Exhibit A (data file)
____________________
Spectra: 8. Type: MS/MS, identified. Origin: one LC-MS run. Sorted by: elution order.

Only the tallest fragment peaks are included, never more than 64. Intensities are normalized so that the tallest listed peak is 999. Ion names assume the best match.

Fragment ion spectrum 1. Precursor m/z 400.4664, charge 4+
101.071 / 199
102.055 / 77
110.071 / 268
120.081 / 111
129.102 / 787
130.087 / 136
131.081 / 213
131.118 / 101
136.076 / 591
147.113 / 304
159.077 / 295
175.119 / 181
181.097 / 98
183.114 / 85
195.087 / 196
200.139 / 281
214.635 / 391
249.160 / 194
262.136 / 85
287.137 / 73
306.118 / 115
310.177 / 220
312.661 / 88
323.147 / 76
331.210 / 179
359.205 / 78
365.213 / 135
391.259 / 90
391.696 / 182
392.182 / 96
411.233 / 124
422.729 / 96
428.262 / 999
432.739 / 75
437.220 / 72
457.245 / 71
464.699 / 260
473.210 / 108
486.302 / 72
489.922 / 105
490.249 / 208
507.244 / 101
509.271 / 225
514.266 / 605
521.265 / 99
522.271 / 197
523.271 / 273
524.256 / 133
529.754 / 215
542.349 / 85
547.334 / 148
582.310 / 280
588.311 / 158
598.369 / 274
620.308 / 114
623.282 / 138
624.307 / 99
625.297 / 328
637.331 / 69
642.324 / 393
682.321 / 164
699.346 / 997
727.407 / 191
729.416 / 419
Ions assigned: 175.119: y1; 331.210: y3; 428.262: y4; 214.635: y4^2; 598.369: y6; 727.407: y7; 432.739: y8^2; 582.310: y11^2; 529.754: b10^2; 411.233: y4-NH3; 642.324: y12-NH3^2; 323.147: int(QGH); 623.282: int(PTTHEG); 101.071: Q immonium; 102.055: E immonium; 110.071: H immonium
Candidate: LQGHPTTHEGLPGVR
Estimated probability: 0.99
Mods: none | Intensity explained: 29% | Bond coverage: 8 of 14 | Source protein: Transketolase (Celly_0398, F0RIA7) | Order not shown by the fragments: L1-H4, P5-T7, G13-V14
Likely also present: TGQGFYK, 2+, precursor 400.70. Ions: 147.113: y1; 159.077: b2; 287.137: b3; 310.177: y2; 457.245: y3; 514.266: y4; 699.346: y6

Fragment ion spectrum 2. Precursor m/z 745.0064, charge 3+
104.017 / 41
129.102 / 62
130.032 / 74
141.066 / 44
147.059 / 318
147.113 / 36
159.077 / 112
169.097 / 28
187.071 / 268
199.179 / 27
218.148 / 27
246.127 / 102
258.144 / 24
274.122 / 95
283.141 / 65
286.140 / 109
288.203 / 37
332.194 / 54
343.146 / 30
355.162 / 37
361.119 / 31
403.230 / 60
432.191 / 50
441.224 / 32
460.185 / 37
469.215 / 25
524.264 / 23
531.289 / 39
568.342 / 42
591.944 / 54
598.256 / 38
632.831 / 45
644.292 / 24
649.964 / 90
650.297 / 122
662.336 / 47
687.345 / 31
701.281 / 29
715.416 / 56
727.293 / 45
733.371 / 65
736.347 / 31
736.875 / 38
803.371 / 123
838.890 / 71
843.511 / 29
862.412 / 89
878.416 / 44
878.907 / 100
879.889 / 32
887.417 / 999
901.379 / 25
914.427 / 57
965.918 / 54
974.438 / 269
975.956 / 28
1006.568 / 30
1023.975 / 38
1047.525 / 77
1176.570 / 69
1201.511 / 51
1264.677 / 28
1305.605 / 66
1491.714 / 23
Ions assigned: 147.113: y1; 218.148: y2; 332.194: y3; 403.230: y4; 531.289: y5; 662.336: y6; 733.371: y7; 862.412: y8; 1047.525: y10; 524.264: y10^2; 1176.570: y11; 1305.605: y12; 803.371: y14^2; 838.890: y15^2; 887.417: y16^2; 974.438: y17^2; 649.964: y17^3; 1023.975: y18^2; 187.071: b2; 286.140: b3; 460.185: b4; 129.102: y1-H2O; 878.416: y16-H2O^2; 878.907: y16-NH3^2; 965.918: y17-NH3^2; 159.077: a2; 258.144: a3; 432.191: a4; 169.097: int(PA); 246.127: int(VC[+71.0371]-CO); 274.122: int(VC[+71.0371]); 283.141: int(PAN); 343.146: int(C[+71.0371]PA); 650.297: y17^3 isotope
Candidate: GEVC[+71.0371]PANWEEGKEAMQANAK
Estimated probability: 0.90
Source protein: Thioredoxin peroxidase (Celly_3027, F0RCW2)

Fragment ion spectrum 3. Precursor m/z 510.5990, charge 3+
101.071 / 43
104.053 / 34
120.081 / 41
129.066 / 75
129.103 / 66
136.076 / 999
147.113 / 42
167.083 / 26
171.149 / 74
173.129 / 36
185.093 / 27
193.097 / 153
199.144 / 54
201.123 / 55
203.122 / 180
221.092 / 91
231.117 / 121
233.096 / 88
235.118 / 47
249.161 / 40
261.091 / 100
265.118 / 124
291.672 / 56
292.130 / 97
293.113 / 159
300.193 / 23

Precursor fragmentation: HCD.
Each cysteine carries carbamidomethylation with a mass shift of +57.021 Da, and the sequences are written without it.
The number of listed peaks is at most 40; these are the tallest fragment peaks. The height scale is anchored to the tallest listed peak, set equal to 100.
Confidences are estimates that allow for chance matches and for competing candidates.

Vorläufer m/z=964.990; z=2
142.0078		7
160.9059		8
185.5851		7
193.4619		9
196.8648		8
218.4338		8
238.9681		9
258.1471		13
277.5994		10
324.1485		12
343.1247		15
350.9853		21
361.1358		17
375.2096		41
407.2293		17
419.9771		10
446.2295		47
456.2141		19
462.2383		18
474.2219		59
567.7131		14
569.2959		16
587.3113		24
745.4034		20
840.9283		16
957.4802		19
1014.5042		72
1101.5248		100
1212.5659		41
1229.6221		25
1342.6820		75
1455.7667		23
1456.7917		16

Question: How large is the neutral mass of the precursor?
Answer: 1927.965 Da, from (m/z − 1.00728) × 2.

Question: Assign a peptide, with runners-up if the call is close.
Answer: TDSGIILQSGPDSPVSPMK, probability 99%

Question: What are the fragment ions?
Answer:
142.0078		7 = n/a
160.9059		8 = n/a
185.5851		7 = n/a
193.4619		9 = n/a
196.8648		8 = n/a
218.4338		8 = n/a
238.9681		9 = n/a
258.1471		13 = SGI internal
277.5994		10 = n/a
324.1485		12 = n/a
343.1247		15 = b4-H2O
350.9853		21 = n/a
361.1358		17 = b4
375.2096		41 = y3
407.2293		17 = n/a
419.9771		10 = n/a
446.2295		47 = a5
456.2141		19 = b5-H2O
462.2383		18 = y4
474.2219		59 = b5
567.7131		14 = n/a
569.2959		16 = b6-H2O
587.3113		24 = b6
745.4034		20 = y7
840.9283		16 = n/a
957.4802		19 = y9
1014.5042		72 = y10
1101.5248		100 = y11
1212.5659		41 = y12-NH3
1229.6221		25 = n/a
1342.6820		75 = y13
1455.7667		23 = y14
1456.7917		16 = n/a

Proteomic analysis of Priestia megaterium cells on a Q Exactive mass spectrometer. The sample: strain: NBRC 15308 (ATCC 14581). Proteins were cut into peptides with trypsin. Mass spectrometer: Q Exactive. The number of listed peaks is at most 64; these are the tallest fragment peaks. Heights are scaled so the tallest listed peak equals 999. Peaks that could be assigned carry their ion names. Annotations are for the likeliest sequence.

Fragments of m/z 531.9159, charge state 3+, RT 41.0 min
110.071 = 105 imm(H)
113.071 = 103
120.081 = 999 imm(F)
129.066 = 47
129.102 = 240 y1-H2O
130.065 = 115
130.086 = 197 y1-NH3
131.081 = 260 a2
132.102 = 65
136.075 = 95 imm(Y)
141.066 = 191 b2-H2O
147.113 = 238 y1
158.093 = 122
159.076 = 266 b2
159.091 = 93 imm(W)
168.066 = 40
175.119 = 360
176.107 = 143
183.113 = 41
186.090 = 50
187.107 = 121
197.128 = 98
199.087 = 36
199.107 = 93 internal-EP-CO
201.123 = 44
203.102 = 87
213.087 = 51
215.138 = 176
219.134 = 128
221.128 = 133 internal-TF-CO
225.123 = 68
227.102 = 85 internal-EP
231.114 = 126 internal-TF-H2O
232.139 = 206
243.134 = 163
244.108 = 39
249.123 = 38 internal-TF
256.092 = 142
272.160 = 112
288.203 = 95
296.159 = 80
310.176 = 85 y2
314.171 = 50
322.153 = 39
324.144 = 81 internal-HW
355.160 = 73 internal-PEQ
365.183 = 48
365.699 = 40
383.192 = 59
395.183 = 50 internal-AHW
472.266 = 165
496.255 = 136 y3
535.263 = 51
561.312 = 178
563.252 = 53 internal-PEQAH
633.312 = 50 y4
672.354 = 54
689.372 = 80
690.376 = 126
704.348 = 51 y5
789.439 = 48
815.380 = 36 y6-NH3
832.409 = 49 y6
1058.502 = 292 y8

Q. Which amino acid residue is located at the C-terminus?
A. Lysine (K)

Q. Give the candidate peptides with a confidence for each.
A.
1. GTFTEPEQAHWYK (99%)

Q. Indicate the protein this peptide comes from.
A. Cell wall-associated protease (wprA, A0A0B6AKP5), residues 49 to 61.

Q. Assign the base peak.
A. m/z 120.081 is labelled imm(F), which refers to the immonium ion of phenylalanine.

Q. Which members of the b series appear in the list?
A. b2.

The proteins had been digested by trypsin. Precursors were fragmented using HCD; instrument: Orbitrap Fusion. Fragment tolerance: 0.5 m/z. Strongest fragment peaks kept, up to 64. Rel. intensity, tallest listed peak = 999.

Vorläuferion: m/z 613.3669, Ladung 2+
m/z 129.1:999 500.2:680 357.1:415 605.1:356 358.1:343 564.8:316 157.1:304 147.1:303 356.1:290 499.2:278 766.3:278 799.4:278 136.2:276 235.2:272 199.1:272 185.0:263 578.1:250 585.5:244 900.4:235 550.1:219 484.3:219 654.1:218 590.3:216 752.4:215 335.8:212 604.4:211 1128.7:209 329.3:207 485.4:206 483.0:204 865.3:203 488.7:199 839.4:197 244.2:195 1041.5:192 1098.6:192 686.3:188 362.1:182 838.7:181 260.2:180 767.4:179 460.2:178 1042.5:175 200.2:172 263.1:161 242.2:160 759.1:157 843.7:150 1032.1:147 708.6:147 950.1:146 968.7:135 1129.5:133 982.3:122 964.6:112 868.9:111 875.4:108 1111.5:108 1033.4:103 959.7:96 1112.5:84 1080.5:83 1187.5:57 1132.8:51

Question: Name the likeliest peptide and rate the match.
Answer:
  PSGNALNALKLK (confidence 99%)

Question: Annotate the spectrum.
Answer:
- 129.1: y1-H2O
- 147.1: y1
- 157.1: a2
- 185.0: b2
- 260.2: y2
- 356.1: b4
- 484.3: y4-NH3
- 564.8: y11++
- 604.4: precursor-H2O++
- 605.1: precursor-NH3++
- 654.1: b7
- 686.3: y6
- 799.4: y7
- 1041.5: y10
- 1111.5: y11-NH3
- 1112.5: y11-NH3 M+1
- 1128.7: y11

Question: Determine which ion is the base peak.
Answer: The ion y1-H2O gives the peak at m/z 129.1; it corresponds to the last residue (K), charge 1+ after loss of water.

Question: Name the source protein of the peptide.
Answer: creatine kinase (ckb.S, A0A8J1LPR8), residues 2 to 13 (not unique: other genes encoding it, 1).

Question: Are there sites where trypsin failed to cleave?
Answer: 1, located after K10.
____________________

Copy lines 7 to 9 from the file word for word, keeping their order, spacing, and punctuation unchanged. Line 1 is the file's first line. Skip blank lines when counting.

120.081 / 111
129.102 / 787
130.087 / 136